66 points, 3 ½ stars
Someone is murdering people around Glass House, and Claire has signed her protection over to Amelie and now has to work for her.
Once again, another entirely unbelievable book as to be distracting to the story at large. The fact that the adults, and more importantly the hundreds of years old vampires, are completely incapable of doing anything at all without the help of these children is just so unbelievable. Poor decisions are constantly being made, it felt like every other page had another bad decision.
The plot itself was once again thin. Very thin. There are two plot lines but both are so thin that they were over before they really even started. There was more plot concerning Claire’s wanting to bed Shane than there was about the bad guys at the end of the book! Caine is also getting to the end of the plot lines started in book one, so she has to add more on top of it, and so she does in the last moment with another massive cliffhanger.
The one good thing about this book was the introduction of Myrnin. The annoying self-denial of Shane coupled with the eagerness of Claire in their relationship is incredibly annoying. However, at least we have crazy Myrnin to balance it out. I just think Caine revealed her hand way too fast and strongly when it comes to him. Claire’s being super dooper smart being the only person capable of helping Myrnin out though is so unbelievable since Claire makes so many dumb decisions throughout the series. Also on the annoying list: Shane’s constant lashing out at his friends and Claire. It is so annoying, and I know it isn’t going away any time soon.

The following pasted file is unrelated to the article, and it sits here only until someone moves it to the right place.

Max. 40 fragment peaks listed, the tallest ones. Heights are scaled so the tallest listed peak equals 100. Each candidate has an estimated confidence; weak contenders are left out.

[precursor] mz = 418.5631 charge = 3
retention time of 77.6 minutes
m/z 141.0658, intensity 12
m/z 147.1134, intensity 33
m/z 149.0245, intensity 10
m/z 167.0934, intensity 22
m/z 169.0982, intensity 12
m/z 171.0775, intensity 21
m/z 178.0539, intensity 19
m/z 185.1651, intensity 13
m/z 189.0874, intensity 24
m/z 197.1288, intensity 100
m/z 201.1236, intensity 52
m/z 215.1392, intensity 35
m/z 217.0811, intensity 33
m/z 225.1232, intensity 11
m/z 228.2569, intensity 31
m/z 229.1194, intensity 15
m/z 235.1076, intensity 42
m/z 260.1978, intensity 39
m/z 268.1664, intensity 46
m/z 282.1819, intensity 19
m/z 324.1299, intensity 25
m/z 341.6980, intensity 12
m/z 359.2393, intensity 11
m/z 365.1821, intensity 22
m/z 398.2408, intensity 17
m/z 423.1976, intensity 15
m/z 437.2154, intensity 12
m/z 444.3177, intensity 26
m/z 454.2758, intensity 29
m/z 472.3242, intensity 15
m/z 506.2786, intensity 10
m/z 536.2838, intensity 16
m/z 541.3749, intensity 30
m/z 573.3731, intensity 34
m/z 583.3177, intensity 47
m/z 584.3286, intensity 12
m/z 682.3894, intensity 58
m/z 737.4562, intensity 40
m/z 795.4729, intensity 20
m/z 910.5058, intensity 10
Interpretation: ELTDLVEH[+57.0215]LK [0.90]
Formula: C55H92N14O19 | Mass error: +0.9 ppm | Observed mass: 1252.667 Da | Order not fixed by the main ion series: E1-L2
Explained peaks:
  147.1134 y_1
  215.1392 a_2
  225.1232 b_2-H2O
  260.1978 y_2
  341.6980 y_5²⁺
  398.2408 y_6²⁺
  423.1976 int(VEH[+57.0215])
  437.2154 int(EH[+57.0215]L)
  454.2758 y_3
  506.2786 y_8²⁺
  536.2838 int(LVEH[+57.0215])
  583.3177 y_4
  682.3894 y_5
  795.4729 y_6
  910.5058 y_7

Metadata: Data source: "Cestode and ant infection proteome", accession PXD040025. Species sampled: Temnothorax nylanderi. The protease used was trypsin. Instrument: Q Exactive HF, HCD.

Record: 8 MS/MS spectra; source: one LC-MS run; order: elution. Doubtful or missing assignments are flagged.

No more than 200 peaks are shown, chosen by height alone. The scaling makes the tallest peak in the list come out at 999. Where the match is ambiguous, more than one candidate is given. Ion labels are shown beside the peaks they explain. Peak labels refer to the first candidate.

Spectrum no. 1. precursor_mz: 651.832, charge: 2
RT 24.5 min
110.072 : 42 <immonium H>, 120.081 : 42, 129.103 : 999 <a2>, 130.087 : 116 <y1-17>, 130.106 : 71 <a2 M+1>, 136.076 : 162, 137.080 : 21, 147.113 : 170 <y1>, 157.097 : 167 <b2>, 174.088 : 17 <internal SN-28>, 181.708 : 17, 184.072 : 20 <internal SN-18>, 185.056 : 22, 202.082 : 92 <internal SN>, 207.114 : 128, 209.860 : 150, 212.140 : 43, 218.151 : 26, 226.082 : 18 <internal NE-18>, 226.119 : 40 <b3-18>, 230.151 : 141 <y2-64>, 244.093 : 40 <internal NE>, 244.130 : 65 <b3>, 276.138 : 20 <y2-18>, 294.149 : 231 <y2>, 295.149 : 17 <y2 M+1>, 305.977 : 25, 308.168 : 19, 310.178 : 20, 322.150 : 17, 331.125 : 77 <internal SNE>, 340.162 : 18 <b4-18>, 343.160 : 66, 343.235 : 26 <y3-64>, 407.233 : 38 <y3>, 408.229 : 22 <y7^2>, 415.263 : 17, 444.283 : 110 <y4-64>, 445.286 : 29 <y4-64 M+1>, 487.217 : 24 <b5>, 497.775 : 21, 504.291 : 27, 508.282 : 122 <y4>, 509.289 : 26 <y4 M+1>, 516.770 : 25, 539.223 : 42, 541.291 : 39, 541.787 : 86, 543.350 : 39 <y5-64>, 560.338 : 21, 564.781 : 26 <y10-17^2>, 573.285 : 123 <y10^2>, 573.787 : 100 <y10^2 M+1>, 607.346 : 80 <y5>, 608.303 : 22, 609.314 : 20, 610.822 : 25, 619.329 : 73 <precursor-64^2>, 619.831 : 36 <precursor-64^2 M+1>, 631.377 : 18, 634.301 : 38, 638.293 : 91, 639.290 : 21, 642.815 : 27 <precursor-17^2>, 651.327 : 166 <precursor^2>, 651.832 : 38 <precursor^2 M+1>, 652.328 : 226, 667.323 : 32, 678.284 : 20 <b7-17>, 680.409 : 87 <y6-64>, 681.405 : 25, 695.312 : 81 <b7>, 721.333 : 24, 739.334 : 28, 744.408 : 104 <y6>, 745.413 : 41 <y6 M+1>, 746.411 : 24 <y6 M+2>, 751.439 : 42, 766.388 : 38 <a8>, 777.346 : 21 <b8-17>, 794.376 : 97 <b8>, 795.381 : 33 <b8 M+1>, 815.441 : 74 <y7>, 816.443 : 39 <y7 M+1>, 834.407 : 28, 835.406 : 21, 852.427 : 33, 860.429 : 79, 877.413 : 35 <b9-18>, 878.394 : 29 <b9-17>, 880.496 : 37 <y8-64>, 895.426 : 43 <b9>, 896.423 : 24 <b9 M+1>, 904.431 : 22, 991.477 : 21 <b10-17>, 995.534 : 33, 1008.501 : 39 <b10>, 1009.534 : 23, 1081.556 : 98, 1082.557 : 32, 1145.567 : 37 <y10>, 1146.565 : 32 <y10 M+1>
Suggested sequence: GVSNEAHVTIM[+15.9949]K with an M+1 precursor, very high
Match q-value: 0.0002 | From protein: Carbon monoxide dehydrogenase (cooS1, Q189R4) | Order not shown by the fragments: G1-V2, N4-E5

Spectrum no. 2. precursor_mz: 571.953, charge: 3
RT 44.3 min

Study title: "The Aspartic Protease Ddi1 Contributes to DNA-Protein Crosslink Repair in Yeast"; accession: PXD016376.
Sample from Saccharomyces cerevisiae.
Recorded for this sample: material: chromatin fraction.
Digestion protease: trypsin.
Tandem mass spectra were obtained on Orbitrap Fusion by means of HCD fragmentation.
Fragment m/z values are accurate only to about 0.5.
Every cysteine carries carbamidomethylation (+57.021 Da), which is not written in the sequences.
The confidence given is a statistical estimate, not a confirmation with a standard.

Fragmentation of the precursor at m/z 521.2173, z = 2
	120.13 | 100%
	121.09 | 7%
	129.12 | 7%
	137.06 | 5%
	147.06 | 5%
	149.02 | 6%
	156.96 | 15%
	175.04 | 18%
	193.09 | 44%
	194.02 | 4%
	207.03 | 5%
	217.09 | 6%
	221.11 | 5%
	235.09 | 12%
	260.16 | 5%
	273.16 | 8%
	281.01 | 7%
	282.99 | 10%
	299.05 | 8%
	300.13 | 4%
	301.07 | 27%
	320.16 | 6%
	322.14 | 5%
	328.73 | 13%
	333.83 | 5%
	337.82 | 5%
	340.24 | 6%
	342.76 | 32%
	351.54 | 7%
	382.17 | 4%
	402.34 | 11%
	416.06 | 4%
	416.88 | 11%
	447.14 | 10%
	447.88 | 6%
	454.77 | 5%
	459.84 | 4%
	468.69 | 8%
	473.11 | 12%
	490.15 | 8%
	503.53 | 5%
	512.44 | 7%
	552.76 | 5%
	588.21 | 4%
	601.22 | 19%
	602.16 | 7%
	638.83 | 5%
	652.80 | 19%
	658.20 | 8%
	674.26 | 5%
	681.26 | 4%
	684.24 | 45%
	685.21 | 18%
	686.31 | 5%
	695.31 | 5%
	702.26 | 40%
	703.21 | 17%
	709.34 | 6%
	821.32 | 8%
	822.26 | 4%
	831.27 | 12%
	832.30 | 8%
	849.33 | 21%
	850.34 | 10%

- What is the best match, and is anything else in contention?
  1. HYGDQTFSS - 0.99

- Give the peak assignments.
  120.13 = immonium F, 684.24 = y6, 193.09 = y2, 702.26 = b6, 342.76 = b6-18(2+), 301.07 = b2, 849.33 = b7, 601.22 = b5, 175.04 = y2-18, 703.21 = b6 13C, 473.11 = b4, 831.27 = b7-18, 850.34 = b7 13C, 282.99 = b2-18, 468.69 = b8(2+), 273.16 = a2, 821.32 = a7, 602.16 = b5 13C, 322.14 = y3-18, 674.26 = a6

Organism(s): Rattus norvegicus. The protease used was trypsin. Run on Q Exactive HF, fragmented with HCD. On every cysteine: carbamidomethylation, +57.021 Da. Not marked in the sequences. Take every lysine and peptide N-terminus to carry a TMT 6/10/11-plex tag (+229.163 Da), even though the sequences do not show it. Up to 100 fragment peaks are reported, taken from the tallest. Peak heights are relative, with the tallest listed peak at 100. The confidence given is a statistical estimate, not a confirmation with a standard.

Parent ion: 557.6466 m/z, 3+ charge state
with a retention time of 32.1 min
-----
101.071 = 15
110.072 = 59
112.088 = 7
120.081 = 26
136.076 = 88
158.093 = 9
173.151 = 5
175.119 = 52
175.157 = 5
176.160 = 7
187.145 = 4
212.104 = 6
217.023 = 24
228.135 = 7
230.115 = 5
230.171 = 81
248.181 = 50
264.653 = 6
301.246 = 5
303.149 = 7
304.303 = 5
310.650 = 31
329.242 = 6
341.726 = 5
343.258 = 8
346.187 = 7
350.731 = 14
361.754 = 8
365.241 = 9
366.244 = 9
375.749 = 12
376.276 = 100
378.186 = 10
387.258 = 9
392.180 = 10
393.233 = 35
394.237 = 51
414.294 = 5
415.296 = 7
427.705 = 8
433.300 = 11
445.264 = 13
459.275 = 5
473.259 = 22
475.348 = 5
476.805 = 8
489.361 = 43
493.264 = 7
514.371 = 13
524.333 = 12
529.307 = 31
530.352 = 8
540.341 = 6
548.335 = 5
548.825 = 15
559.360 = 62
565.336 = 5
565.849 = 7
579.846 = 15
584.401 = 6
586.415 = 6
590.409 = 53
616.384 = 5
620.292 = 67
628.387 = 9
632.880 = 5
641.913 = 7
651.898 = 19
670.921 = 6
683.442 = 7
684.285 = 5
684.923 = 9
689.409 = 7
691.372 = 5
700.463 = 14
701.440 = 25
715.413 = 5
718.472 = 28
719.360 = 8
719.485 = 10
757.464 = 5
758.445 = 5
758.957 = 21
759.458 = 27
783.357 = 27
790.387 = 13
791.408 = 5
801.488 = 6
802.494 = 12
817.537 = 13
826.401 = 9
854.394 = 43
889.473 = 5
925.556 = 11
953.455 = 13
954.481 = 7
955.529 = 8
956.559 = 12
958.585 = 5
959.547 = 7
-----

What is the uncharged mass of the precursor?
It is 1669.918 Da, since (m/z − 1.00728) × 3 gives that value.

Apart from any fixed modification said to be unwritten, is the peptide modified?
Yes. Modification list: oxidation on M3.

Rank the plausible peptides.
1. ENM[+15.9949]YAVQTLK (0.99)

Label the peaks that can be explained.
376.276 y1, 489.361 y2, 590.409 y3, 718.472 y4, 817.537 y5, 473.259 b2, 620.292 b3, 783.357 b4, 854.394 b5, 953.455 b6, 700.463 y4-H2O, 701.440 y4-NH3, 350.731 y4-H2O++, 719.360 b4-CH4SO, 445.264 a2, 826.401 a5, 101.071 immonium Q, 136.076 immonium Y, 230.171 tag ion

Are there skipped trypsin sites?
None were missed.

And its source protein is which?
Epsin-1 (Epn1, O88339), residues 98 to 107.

Again, Cynthia Holloway does a great job narrating this series. I think the audiobooks will lose something when they switch to Angela Dawe because I really feel like Claire with Holloway.
I can’t believe how different these books are now than when I was a teenager myself. Eight years later, and I’m able to see through these books so much more than I was back then, and what I’m seeing isn’t good. I’m still listening to them because I’m hoping the good books I remember are still good, and I’m wanting to see just how bad it gets.